A Conveyor Belt and a Battery

Jamison's 'Conveyor.' (Photo by the Observer)

Jamison’s ‘Conveyor,’ 2013. (Photos by the Observer)

There’s a very elegant conveyor belt humming away in Air de Paris’s booth at Frieze New York, perched on a thin wooden table. Two bulky plastic tubes connect it to an unplugged vacuum cleaner of sorts that is hanging on the wall. I’d never seen anything like it. No surprise, the relentless obscurantist Aaron Flint Jamison made it. (You may recall his tricky show last year at Artists Space, which involved a LiDAR scanner repeatedly mapping the nonprofit and recording the data on a computer.)

The gallery’s co-owner, Florence Bonnefous, provided some help. “There are some letter-pressed prints, documents, like poems, which are under the belt, which are somehow activated by the blower,” she said.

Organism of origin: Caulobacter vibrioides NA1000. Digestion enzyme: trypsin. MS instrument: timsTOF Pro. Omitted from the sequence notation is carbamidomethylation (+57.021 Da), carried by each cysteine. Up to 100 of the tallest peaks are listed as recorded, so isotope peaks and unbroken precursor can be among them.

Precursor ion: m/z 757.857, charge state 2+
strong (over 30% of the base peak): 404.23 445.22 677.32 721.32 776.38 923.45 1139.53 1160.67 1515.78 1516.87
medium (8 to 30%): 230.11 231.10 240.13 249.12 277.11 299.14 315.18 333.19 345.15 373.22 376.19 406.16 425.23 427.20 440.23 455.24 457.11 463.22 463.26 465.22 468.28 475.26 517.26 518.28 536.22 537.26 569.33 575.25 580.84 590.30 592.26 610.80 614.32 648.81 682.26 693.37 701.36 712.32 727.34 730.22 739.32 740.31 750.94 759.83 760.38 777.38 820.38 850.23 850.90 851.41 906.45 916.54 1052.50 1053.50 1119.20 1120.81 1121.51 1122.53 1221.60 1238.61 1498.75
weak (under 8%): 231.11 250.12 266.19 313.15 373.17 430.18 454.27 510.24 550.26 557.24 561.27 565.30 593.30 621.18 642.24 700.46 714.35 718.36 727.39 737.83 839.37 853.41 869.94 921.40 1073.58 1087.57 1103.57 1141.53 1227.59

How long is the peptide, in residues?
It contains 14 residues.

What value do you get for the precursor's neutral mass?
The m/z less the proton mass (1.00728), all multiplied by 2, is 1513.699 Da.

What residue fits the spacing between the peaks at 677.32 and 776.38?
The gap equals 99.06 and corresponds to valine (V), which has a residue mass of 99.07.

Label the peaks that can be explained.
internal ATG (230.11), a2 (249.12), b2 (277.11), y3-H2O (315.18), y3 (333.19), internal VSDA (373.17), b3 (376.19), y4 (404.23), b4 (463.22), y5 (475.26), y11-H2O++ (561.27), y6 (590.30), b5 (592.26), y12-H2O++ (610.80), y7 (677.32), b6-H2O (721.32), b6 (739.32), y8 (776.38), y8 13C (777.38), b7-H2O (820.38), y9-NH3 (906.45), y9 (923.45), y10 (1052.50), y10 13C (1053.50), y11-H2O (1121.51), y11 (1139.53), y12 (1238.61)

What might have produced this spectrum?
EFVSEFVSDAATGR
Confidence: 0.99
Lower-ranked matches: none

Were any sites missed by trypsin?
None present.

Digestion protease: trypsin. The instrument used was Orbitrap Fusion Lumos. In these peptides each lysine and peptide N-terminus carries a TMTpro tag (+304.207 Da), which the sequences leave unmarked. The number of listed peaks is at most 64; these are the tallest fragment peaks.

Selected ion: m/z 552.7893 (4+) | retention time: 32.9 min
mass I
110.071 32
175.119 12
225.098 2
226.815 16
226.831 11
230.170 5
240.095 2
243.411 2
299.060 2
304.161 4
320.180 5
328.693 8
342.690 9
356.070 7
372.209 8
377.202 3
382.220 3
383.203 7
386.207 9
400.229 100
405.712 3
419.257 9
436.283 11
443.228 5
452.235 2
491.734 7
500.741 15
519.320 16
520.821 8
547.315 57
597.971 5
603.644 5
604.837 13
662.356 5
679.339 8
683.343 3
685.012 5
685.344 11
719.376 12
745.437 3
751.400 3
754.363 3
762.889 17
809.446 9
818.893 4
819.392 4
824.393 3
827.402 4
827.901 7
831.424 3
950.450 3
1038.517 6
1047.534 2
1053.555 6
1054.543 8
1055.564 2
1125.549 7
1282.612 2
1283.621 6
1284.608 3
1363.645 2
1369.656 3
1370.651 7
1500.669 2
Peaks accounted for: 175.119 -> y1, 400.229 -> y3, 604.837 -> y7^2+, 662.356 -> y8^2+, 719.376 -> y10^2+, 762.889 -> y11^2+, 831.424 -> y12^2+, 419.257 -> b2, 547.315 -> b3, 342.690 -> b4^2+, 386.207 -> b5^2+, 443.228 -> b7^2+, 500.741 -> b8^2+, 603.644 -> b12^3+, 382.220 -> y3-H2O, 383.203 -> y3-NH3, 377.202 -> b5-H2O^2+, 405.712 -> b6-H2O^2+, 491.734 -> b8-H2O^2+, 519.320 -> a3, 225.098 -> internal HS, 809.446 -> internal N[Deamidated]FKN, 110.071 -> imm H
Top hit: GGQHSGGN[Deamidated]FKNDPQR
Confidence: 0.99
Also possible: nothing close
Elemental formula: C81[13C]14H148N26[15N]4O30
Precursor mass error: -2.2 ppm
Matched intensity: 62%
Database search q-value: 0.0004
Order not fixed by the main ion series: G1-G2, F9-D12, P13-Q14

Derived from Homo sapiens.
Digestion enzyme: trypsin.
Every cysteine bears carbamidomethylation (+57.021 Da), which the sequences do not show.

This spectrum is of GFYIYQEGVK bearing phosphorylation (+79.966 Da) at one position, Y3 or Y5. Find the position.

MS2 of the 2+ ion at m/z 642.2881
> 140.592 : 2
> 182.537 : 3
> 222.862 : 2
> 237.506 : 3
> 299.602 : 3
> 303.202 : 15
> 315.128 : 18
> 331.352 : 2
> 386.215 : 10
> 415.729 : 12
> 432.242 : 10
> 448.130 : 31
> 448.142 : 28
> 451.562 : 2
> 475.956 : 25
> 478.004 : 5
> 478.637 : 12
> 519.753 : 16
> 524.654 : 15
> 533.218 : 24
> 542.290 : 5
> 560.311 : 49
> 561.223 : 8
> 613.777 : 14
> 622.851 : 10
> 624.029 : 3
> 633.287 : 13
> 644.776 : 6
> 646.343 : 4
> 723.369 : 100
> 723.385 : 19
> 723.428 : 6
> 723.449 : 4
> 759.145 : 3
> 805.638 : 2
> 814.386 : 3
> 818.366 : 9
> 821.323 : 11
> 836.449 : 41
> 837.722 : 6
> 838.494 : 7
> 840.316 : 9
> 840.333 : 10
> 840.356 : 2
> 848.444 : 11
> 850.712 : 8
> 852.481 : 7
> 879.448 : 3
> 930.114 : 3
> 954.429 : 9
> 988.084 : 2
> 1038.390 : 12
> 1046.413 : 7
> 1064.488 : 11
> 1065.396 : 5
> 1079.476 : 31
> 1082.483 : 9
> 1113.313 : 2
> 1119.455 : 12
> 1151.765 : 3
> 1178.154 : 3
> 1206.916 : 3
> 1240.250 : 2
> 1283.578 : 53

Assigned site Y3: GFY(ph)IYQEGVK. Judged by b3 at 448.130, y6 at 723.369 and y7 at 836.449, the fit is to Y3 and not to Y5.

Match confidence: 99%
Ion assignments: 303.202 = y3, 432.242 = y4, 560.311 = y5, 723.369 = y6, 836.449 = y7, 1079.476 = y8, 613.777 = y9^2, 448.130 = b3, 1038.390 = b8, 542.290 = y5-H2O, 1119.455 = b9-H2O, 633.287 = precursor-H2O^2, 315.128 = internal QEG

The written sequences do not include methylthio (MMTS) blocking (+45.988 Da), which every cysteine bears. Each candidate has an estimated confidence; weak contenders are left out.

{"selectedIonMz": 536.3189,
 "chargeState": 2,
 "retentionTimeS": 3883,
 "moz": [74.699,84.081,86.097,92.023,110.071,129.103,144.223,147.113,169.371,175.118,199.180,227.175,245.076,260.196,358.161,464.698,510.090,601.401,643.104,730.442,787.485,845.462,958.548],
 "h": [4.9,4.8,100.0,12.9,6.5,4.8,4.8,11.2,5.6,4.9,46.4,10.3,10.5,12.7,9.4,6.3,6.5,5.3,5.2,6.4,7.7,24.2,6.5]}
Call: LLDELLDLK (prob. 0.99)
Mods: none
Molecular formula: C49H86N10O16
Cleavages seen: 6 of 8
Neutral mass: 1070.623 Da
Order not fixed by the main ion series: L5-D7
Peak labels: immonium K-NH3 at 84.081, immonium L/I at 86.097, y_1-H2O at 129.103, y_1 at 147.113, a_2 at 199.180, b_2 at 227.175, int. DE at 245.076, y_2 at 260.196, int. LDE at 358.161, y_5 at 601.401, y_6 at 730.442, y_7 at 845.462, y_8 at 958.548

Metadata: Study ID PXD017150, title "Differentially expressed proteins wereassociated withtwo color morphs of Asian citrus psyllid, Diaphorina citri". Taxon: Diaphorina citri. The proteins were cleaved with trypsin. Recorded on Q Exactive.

What happens when it actually gets plugged in and starts roaring? “I’m very frustrated, because I have not seen it myself,” she admitted. “As far as I understand it, the moment they are shaken, they will be ripped into pieces and they will start going into the pipes.” She likened it to a bachelor machine. No, it will not be plugged in during the fair: it’s apparently “horribly noisy.”

Jamison's battery table.

Jamison’s battery table.

Mr. Jamison has also created a similarly attractive wooden table with a battery and plugs for charging various devices. (Sort of a great thing for an art fair.) Once the table is fully charged, “you can use it for a good while—several weeks.”

The work (like so much of Mr. Jamison’s art) is about a kind of decay, she pointed out—objects and technologies fading into into obsolesce. She thought for a moment looking at the table, and then said something I don’t think I have ever heard out of a contemporary art dealer’s mouth: “It already looks a little old-fashioned.”

A Conveyor Belt and a Battery